This week marks the 100th anniversary of the San Francisco Earthquake. It also mark the April 20thanniversary ofa 5.1 earthquake that struck near Ausable Forks in 2002 and still another anniversary – an almost forgotten earthquake that occurred in 1931.
At about 3 p.m. Monday afternoon, on April 20, 1931 the first shock hit.The shaking of the earth was severe in WarrenCounty where hotels and other buildings swayed and local stores were rattled, their goods falling from the shelves. There were at least three shocks in all – local newspapers reported the trembling lasted nearly a minute each time.
Earthquakes are not uncommon in New York. According to the New YorkStateMuseum’s Geological Survey there have been more than 400 with a magnitude greater than 2.0 since the first was recorded near New York City in 1737. The shocks from that quake were felt as far as Boston, Philadelphia and in the Delaware Gap [more].
A large quake had struck along the St., LawrenceRiver and Lake Champlain in1877 and significant damage was reported near the epicenter and as far as Saratoga Springs where rumblings were heard and buildings trembled. Another quake was felt locally in 1897 with similar consequences. In 1916, four quakes were centered in WarrenCounty; a large quake centered in Western New York was felt in five states in 1929 including locally.
The 1931 quake was centered near Warrensburg where more than 20 chimneys collapsed and the spire of a church was twisted, but the damage was widespread. Hague was shaken and residents of Lake GeorgeVillage reported great rumblings and of hearing “a load roar that lasted several seconds.” Walls cracked in Glens Falls; windows were broken in Luzerne. The Postmaster of Whitehall reported dishes broken and the District Attorney in Saratoga reported that the ceiling of his office collapsed. Fearful residents of Ticonderoga fled from their shaking homes.R.L. Baker’s general store in New Russia, up in EssexCounty, shook considerably, rattling the goods on the shelves and the customer’s nerves. Shelves and homes were shaken in LewisCounty and vibrations were felt in Vermont and Western Massachusetts, where a telephone pole snapped and crushed a car. The tremors were noticed as far east as Cambridge, Mass.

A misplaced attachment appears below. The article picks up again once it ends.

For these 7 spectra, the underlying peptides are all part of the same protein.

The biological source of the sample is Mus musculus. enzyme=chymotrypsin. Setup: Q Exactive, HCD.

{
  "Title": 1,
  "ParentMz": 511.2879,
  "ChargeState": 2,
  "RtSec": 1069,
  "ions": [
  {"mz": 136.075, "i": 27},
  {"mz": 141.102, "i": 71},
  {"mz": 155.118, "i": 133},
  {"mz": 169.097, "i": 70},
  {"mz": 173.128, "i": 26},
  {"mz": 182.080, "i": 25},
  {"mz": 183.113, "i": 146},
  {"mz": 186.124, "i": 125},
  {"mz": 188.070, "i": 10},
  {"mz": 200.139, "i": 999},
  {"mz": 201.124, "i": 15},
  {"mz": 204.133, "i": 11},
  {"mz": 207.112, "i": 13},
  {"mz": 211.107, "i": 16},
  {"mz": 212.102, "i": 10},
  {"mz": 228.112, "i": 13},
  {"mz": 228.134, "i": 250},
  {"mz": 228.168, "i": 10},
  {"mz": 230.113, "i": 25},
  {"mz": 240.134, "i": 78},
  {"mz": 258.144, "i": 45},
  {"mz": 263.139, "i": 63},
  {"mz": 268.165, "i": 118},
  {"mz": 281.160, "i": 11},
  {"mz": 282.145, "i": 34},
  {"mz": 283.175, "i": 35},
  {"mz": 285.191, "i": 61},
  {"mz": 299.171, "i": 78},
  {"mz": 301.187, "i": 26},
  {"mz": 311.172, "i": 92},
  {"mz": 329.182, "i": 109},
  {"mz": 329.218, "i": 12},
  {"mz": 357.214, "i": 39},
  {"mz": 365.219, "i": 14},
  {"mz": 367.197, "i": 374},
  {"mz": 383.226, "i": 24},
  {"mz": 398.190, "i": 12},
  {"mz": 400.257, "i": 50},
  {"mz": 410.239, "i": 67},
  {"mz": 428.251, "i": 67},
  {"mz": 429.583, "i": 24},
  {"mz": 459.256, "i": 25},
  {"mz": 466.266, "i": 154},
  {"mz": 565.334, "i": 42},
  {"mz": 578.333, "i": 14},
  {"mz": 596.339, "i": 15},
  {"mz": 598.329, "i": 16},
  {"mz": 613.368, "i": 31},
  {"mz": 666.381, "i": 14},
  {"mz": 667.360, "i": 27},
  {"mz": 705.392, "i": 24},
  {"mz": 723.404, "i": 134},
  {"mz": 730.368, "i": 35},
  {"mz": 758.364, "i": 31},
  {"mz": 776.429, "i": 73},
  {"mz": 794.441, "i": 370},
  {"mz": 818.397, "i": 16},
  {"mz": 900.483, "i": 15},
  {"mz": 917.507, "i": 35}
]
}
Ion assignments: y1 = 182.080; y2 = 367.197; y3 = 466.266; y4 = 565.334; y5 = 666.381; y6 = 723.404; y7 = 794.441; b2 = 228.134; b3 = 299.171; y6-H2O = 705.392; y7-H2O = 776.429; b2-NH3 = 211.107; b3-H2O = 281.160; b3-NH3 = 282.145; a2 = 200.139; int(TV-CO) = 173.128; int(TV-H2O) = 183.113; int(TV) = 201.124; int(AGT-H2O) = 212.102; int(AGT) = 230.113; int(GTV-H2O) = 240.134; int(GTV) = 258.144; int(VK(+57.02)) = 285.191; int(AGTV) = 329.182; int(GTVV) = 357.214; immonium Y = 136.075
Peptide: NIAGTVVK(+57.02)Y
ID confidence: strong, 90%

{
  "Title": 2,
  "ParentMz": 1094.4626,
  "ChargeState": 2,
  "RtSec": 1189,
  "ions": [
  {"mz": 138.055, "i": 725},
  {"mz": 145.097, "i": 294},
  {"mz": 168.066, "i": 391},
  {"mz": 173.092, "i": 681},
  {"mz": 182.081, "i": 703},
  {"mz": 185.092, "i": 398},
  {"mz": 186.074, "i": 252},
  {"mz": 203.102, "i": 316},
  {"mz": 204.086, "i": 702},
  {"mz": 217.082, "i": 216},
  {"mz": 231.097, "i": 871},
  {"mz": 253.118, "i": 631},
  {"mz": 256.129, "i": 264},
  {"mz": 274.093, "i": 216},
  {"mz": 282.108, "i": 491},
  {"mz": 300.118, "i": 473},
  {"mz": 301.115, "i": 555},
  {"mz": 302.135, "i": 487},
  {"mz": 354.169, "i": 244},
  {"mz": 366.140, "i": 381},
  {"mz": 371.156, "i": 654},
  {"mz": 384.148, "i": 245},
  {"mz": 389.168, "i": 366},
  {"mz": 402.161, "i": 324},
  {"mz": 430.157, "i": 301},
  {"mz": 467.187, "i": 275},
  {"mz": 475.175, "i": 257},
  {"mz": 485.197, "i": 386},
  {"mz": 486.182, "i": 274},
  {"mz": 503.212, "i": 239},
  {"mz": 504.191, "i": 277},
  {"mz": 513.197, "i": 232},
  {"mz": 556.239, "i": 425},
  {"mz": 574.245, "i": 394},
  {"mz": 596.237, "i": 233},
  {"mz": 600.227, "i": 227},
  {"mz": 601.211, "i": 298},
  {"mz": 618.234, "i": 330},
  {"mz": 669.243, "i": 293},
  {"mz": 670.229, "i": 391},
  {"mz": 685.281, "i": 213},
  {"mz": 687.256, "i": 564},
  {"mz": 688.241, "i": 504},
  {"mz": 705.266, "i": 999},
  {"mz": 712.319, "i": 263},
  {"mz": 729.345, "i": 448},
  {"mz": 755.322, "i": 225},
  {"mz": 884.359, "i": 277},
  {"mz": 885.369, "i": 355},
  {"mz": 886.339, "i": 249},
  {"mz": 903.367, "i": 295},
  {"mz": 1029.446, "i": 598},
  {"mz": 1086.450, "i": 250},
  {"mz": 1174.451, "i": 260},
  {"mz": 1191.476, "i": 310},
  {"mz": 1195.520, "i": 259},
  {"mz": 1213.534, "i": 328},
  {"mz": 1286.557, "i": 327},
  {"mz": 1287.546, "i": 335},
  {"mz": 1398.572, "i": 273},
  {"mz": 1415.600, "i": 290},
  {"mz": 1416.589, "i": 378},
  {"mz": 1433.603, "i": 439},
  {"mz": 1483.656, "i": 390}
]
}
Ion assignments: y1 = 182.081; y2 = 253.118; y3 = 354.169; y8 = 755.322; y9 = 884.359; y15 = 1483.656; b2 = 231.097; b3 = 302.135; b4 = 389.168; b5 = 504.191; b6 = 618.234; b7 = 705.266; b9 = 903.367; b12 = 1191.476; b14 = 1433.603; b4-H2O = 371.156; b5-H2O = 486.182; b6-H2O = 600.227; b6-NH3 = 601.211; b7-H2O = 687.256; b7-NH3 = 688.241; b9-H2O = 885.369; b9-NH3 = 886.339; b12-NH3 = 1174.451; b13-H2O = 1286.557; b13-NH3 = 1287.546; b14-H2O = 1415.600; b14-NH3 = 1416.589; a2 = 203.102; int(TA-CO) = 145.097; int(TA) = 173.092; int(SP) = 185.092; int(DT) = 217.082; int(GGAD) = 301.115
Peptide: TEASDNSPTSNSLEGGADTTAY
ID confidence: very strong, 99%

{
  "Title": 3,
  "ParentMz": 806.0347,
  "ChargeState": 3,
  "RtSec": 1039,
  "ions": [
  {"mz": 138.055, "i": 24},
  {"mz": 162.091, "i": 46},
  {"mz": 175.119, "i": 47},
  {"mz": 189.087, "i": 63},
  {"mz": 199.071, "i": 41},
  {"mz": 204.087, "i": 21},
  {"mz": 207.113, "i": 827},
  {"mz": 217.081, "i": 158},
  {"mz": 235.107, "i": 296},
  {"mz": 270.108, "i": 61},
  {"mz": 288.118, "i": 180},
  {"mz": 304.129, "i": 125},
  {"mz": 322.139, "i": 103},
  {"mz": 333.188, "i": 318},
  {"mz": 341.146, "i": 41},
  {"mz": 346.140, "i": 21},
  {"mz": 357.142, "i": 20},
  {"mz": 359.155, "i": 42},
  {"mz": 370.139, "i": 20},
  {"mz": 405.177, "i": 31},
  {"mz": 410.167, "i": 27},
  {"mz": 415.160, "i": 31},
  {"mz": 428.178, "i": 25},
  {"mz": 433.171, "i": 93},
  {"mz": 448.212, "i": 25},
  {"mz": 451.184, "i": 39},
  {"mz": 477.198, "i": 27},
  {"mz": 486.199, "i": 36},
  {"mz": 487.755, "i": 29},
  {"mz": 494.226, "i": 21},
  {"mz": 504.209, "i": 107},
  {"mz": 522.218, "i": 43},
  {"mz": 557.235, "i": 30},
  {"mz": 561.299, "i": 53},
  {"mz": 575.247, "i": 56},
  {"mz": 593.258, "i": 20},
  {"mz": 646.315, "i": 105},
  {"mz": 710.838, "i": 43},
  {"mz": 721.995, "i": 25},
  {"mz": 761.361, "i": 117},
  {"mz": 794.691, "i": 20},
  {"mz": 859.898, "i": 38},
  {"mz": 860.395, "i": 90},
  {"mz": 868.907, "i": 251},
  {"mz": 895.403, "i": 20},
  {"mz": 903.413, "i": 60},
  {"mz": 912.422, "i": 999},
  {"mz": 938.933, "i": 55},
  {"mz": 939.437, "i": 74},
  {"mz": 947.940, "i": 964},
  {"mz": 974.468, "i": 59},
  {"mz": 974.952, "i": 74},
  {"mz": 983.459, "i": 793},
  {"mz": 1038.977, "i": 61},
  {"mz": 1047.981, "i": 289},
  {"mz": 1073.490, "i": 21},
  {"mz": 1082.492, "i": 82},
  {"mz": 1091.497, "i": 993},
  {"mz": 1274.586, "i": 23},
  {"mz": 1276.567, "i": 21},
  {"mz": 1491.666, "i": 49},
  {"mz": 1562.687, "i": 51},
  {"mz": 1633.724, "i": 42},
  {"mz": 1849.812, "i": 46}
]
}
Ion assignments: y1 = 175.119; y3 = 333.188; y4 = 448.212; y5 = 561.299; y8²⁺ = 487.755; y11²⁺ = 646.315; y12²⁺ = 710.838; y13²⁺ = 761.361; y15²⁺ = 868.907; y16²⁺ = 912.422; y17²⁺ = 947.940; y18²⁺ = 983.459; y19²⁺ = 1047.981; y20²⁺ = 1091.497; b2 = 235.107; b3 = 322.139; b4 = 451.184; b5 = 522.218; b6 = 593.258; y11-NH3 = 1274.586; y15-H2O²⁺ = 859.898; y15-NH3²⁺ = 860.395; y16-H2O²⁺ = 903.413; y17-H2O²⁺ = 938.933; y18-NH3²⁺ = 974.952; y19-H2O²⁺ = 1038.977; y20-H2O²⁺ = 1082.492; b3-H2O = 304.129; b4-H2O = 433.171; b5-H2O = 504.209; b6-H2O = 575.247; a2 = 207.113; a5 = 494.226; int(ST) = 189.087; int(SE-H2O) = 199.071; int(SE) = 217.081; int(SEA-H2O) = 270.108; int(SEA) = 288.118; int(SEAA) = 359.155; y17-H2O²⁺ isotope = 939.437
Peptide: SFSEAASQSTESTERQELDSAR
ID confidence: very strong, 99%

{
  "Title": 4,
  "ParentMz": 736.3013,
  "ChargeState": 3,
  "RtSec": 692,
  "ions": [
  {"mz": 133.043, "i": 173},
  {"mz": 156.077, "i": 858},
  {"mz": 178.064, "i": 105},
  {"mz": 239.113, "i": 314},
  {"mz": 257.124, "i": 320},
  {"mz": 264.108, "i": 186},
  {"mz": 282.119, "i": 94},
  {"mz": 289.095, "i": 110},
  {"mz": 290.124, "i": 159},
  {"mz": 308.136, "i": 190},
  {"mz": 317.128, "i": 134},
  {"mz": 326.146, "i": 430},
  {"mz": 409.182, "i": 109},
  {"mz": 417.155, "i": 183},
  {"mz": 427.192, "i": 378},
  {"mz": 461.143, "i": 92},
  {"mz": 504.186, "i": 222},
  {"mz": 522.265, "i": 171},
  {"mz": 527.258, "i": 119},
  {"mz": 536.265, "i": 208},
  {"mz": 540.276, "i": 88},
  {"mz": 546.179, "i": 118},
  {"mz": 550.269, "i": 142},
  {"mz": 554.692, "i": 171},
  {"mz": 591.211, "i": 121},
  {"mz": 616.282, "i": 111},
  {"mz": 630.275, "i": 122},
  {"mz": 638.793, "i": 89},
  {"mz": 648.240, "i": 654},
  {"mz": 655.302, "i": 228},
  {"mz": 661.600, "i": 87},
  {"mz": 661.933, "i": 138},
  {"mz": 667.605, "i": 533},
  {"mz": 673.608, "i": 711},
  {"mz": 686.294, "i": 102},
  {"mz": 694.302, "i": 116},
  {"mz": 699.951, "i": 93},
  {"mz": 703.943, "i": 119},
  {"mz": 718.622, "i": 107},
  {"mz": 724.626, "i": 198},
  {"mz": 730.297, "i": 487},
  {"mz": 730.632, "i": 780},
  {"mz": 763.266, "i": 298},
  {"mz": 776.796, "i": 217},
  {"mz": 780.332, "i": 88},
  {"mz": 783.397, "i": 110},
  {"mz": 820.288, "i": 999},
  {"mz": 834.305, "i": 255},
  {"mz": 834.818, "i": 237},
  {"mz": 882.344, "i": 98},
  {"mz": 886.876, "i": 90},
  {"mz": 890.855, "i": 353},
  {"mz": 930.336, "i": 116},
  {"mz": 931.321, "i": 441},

Everywhere in WarrenCounty pendulum clocks stopped and chimneys collapsed. A landslide occurred on McCarthyMountain overlooking the Hudson in Wevertown, a scar on the mountain that can still be traced from above. Luckily, no one was reported injured.
John Warren has been exploring the woods and waters of the Adirondacks for almost 50 years. After a career as a print journalist and documentary television producer he founded Adirondack Almanack in 2005 and co-founded the geolocation services company Adirondack Atlas in 2015.
John remains active in traditional media. His Adirondack Outdoors Conditions Report can be heard Friday mornings across the region on the stations of North Country Public Radio and on 93.3 / 102.1 The Mix. Since 2008, John has been a media specialist on the staff of the New York State Writers Institute.
John is also a professional researcher and historian with a M.A. in Public History. He edits The New York History Blog and is the author of two books of regional history. As a Grant Consultant for the William G. Pomeroy Foundation, he has reviewed hundreds of historic roadside marker grant applications from around New York State for historical accuracy.
The Adirondack Almanack's contributors include veteran local writers, historians, naturalists, and outdoor enthusiasts from around the Adirondack region. The Almanack is the online news journal of Adirondack Explorer. Both are nonprofits supported by contributors, readers, and advertisers, and devoted to exploring, protecting, and unifying the Adirondack Park.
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